Prepared under the auspices of The American Society of Clinical Pathologists. By John A. Kolmer, M.D., Dr.P.H., D.Sc., LL.D., and Fred Boerner, V.M.D. Assisted by C. Z. Garber, A.B., M.D., and Committees of The American Society of Clinical Pathologists. Pp. I–XXII. 1–663. D. Appleton and Company, New York and London, 1931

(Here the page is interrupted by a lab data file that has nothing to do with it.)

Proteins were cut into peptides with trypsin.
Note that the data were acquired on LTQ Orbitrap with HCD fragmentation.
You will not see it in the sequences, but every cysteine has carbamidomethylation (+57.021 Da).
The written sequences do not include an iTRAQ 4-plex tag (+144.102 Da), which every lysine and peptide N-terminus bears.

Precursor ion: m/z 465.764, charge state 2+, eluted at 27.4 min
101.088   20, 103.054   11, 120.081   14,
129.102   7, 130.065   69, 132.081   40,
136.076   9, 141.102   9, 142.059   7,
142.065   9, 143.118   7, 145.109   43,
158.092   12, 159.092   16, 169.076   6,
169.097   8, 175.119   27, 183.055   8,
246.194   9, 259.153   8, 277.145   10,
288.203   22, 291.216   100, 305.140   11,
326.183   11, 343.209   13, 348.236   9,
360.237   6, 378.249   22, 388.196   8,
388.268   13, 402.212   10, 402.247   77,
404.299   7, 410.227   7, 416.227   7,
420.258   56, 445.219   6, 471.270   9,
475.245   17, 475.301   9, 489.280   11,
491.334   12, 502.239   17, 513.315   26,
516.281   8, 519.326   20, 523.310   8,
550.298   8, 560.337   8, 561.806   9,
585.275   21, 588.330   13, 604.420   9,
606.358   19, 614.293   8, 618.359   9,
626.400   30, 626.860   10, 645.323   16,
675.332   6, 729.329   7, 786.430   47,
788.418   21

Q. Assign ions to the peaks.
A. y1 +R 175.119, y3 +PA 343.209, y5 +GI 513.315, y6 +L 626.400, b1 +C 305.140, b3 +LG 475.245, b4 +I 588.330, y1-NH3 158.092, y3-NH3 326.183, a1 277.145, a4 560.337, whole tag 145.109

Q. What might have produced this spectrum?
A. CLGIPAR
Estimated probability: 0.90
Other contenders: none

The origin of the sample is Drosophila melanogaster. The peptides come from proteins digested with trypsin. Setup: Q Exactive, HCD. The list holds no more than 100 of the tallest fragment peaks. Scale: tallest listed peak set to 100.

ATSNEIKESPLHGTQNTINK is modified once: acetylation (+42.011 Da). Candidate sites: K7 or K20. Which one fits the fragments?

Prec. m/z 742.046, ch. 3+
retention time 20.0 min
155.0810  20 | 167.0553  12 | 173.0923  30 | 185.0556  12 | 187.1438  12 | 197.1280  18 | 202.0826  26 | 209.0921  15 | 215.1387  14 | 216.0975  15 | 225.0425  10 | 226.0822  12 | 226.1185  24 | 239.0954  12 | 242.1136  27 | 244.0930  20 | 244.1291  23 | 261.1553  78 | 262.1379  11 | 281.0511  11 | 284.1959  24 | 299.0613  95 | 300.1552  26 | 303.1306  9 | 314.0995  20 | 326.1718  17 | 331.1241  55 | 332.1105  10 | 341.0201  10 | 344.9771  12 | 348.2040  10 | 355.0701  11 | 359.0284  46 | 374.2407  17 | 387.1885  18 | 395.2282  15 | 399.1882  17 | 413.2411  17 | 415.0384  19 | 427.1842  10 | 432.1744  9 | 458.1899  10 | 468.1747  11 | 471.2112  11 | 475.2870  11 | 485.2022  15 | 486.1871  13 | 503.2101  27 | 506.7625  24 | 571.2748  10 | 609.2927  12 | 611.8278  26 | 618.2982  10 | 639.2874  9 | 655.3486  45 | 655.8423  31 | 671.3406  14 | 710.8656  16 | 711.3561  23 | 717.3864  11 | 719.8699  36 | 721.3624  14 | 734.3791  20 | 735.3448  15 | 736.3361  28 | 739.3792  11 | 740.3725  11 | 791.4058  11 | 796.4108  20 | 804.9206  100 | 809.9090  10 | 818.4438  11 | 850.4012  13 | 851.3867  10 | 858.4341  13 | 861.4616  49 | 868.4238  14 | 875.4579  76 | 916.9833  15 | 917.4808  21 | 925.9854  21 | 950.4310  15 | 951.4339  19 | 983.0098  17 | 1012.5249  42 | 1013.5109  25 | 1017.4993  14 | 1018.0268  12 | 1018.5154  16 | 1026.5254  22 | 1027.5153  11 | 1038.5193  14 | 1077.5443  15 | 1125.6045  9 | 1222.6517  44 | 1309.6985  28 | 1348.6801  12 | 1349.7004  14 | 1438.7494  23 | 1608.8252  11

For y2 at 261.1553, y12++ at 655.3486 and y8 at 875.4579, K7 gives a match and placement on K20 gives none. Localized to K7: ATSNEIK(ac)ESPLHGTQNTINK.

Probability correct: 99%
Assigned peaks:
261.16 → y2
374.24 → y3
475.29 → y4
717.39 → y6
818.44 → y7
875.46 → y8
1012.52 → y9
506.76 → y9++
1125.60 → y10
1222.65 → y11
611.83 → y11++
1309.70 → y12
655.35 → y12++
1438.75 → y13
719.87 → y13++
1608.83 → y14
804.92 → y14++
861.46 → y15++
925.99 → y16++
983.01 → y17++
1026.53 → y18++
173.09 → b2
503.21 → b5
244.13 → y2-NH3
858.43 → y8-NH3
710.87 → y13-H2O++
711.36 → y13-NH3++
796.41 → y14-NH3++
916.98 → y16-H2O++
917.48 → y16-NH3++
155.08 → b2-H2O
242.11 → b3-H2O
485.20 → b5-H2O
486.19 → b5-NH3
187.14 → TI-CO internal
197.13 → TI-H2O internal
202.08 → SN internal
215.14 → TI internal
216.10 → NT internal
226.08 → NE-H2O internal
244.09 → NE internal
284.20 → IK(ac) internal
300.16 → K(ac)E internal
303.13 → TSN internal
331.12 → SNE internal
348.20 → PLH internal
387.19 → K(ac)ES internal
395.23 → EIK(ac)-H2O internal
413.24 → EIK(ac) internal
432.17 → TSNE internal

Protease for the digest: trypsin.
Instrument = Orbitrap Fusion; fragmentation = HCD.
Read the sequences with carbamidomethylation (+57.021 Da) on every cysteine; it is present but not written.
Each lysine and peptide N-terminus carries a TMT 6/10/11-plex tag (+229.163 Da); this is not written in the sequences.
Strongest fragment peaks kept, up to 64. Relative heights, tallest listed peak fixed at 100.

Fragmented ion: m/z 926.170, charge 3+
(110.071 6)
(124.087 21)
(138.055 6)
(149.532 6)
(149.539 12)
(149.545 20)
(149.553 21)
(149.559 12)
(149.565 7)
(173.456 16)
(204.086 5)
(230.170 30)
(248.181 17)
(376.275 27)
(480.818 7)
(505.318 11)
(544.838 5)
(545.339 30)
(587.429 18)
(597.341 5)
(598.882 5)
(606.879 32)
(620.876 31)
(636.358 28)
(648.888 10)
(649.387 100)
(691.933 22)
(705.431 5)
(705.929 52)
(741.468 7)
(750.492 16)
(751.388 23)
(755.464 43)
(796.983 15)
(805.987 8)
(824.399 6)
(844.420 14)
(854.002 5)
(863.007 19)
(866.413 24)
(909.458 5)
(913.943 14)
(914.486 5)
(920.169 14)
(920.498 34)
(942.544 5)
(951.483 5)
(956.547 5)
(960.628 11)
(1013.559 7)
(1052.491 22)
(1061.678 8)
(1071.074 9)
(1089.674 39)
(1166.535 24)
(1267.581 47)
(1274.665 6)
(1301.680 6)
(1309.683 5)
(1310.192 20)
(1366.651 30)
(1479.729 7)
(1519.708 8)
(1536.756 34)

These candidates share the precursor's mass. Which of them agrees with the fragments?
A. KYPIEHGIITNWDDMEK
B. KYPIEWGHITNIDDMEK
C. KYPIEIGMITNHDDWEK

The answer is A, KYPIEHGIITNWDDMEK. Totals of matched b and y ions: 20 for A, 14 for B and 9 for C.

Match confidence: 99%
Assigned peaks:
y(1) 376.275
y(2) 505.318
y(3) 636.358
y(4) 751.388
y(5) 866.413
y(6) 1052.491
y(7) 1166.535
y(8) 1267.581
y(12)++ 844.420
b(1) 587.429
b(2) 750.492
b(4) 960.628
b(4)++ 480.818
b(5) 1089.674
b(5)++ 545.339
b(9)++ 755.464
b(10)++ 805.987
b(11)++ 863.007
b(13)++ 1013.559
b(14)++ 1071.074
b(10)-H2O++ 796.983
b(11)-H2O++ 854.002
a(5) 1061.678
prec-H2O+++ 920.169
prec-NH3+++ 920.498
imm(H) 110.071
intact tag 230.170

Excretion patterns of fecal viruses were studied in a cohort of 51 rural Costa Rican children. The presence of rotavirus, adenovirus, coronavirus-like particles, and small round viruses was investigated by electron microscopy (EM) in 2,516 extracts of weekly fecal specimens. Rotavirus was in addition studied with ELISA. The incidence of diarrhea was 0.7 episodes per child-year. Rotavirus was the most common virus (0.53 infection/child-year), followed by adenovirus (0.46 infection/child-year), and coronavirus-like particles (0.24 infection/child-year). However, the pathogenicity of rotavirus and adenovirus was low: only 3 of 24 rotavirus infections and 2 of 21 adenovirus infections were associated with diarrheal illness (12.5% and 9.5%, respectively). Small round viruses were detected in 23 specimens, but could not be assigned to a particular group of viruses. Children who excreted coronavirus-like particles and small round viruses were asymptomatic. Typical Norwalk-like viruses, astrovirus or calicivirus were not encountered. Rural conditions, good hygiene and prolonged breast feeding may explain the reduced exposure and pathogenicity of viral enteropathogens in rural Costa Rica.